Monday, 21 February 2011

Repression and invention: a warning from Brecht

Good article by Robert Fisk about the way security forces ape each other: "Three weeks in Egypt show the power of brutality and its limits" 

He writes, among other things:

If the people once – just once – lost their fear, and rose up to crush their oppressors, the very system of pain and frightfulness would become its own enemy, its ferocity the very reason for its collapse. This is what happened in Tunis. This is what happened in Egypt.
That's a thing we all want to believe. Still, I'm worried about Libya and I do hope things will work out well there. As for Iran, the situation is wholly different there. I see so much more than mere repetition.

A warning from Brecht:

The oppressors do not work in the same way in every epoch. They cannot be defined in the same fashion at all times. There are so many means for them to avoid being spotted. They call their military roads motor-ways; their tanks are painted so that they look like MacDuff’s woods. Their agents show blisters on their hands, as if they were workers. No: to turn the hunter into quarry is something that demands invention.”(“Against Georg Lukács”, pp 68-85, in Aesthetics and Politics, London & New York: Verso 2007, p. 82f)
And here's Albert Hirschman, again about the need for invention:
[C]hange can only happen as a result of surprise, otherwise it could not occur at all, for it would be suppressed by the forces that are in favour of the status quo. (A Propensity to Self-subversion, Harvard University Press, 1995, p. 136)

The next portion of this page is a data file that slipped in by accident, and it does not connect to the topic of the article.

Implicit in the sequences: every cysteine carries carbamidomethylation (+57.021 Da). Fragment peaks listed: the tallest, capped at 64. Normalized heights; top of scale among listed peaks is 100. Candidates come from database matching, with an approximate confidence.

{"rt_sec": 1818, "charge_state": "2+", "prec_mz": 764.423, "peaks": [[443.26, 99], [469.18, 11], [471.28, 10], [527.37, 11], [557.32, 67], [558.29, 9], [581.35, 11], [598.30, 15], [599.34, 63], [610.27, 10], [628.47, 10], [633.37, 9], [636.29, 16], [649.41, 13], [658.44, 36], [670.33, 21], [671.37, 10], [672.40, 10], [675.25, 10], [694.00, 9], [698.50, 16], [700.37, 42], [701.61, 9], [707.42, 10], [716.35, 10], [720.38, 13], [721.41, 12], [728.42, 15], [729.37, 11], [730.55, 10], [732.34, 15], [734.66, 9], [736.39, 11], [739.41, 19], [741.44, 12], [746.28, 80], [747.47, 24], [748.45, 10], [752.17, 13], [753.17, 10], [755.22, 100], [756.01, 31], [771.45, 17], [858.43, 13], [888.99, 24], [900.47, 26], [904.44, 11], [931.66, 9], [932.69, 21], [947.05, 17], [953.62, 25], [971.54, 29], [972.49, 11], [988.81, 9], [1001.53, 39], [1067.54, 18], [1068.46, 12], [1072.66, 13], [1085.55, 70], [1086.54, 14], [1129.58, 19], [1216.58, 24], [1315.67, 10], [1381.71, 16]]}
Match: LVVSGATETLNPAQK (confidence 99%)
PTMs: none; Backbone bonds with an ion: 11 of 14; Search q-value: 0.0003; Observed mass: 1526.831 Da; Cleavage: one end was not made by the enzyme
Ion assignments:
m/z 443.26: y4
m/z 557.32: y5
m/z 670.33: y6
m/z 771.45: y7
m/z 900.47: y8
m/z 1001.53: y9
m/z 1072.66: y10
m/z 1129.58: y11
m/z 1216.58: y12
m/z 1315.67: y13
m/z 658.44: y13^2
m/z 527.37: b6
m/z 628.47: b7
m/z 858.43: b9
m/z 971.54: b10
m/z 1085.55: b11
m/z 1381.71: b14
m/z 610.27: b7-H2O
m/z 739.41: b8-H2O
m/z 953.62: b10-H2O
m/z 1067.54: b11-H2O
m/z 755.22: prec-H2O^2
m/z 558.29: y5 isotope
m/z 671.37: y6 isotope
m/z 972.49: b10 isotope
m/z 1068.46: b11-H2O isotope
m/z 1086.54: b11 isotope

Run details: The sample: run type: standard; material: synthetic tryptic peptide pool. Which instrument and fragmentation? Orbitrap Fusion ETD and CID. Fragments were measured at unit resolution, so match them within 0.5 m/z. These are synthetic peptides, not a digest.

Saturday, 19 February 2011

The public and its undergrowth

The public sphere has an undergrowth. Outside there are not just the caves of intimacy we call the private sphere, but also a maze of passage-ways,  alternative arenas, temporary connections, informal openings and informal gates on which the light of the public seldom or never falls.

The undergrowth is a favorite locus of the postmodern political thought that rose to prominence in the wake of the radicalism of "1968". As the pretensions of attempts to change society through open protest - in the full visibility of the public sphere and in the light, so to speak, of the sun of history - became untenable, the undergrowth turned into a place of refuge for those who still advocated resistance. Thomas Pynchon puts this idea very well:

One popular method of resistance was always just to keep moving – seeking, not a place to hide out, secure and fixed, but a state of dynamic ambiguity about where one might be any given moment, along the lines of Heisenberg’s uncertainty principle (Pynchon 1997, “Introduction to Jim Doge’s Stone Junction”)
In the 70s and 80s, Deleuze & Guattari started to advocate “flight” as a way to undermine the system while a “strategy of disappearance” found proponents among thinkers such as Hakim Bey and Jean Baudrillard. Strikingly, the concept of resistance now revealed itself as wedded to mobility, to flight, to vast smooth spaces, to a room of maneuver far superior to the cramped public sphere. In all these respects, the concept also presented itself as an antipode to the even more cramped private space. Resistance, in any case, was possible. Not by protest perhaps, but by disappearing from public view and finding freedom like cyberpunks in the mazes of Gibson’s cyberspace, like rats in a big house, or like the poor hunted Slothrop, fleeing his persecutors in the Zone. If the system couldn't be altered by the use of "voice" in the public sphere, then it could be altered by "exiting" to the undergrowth. The state, in Paul Virno's words, would crumble "not by a massive blow to its head, but through a mass withdrawal from its base".